Also provided in both the top and bottom mouthpiece surfaces are bowl 22 (preferably about a half-circular bowl), extending forwardly and concavely from the distal edge of the rounded end surface 21. A small canal 14 at the distal edge of the bowl 22 may be provided, as well as a generally rectangular orifice 13 at the distal edge of the bowl and canal (wherein the distal edge of the bowl and canal is called the “breakline,” discussed above). These recesses and apertures preferably are provided in both the top and bottom mouthpiece surfaces. The canal 14 and the orifice 13 may extend all the way through the mouthpiece from the top surface to the bottom surface.

The mouthpiece 10 may be held in place in the holder 11 preferably with a frictional fit or other means such as a pivotal connection (see FIG. 17A). The entrance of the receiving slot 101 may be slightly enlarged, with ramped sections 105 above and below the mouthpiece 10. The ramped sections 105 create a passage for the air/air waves passing over or emanating from the reed 16, to enter the call and to travel through the housing 100. A longitudinal groove 104 preferably passes down the center of the top and bottom surfaces of the receiving slot 101. The shape of the groove 104 affects the sound waves as they pass from the end of the mouthpiece 10 into the receiving slot 101 and into the resonating chamber 102. The longitudinal groove 104 in the preferred embodiment may be appropriate for a bull elk call, but the depth, width, and curvature of the groove may be altered as necessary to create different sounding calls. For example, see the alternative ramped sections and groove in FIG. 19.

The mouthpiece holder 11 and receiving slot 101 cooperate so that the mouthpiece-holder combination may be inserted into the housing to a varying extent, so that the distance between the distal edge of the reed and the proximal surface of the housing 110 may be adjusted by sliding the mouthpiece father into, or out from, the receiving slot. The preferred position of the mouthpiece-holder combination places the reed 16 just outside the housing 100, so that the user's lips contact the reed both on the top and bottom of the mouthpiece while also abutting against the proximal surface of the housing 110, as shown in FIG. 1. This way, the lips' contact with the housing blocks air from escaping from the mouthpiece into the surroundings without traveling through the housing. This slidable adjustment of the mouthpiece relative to the holder allows a game call to be adapted to match the size and proportions of a particular user's lips.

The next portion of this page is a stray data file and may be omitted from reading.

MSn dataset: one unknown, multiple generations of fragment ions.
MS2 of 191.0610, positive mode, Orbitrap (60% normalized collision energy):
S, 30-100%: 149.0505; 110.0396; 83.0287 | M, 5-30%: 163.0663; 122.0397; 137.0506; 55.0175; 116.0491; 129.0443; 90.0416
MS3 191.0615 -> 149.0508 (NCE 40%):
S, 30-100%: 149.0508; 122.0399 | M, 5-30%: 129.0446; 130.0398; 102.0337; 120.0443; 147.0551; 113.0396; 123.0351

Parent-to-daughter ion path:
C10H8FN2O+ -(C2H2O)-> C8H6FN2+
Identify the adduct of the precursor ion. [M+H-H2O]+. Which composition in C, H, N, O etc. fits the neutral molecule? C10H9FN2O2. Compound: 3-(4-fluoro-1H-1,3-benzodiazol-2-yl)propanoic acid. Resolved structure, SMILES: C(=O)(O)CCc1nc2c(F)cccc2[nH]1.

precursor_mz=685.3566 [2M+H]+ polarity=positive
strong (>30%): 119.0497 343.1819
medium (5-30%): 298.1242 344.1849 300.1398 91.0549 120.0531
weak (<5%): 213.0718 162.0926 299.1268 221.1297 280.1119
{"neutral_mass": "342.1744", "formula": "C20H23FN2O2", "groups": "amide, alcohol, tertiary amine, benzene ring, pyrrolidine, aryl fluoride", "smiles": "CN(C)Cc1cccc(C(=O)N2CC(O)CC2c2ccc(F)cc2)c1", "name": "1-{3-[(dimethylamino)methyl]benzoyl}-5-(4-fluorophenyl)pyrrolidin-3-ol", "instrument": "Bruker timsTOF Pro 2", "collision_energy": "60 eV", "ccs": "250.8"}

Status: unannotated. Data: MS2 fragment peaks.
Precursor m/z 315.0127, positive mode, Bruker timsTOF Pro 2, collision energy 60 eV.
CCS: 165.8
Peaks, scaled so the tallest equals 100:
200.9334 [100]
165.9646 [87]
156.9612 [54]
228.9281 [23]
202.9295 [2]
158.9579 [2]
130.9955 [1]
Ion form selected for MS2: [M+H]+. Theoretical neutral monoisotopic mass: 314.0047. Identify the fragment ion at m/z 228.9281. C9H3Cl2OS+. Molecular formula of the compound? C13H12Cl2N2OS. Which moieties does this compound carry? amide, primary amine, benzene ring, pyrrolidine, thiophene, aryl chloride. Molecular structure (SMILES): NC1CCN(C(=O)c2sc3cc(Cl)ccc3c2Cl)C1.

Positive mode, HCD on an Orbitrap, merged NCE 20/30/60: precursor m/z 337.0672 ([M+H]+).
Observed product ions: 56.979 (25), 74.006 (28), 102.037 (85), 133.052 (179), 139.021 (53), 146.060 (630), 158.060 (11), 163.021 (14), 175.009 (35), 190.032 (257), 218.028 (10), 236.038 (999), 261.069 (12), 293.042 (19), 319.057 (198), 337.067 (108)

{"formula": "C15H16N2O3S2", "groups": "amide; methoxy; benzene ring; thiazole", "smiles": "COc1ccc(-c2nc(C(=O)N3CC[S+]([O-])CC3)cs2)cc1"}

A sportsman uses the call by placing the proximal end of the mouthpiece 10 and mouthpiece holder 11 in his mouth, pressing his upper and lower lips varying amounts on the reed, and blowing or humming or singing into the mouthpiece, so that air passes across the reed 16 into the housing 100. The reed 16 vibrates and sound is created that resonates inside the housing 100 in the resonating chamber 102 and in optional resonating tube 103. The sound produced by “playing” the game call depends on the design of the game call (given the many possible contours of its sound-producing regions), the reed, the airflow into the call, the pressure of the user's lips on the call, and any sound, punctuation, and rhythm produced by the user while blowing.

Preferably, the mouthpiece 10 is inserted into the mouthpiece holder 11 from above or below to protect and preserve the reed 16, because sliding the mouthpiece 10 longitudinally into the mouthpiece holder 11 may cause the edge of the reed 16 to curl up and be damaged. Thus, embodiments may contain a mating mechanism to prevent such horizontal movement and resulting damage to the reed 16. As shown in FIG. 14, one such mating mechanism may be cooperating dovetail structure 12 that prevents the mouthpiece from being pulled out longitudinally but that allows the mouthpiece to be raised or lowered out of the mouthpiece holder in a direction into or out the paper in FIG. 14. Another mechanism for managing the mouthpiece-holder combination is a pivotal connection between the mouthpiece and the holder, as shown in FIG. 1 7A and as described later in this Description.

Optionally, the mouthpiece holder may be manufactured from a material that can be lightly compressed to insert into the housing 100 and will then expand to strengthen the frictional grip holding the mouthpiece 10 and mouthpiece holder 11 in place. Or, as shown in FIG. 15, the holder 11′ may be made of a somewhat flexible and resilient material, so that the arms 111 tend to spring slightly outward when the mouthpiece and holder are not in the housing 100 and yet so that the arms 111 may be pushed inward toward each other and toward the mouthpiece for being inserted into the housing. This way, the resilience of the arms 111 will push outward slightly on the housing to increase the force of the frictional fit of the holder with the housing.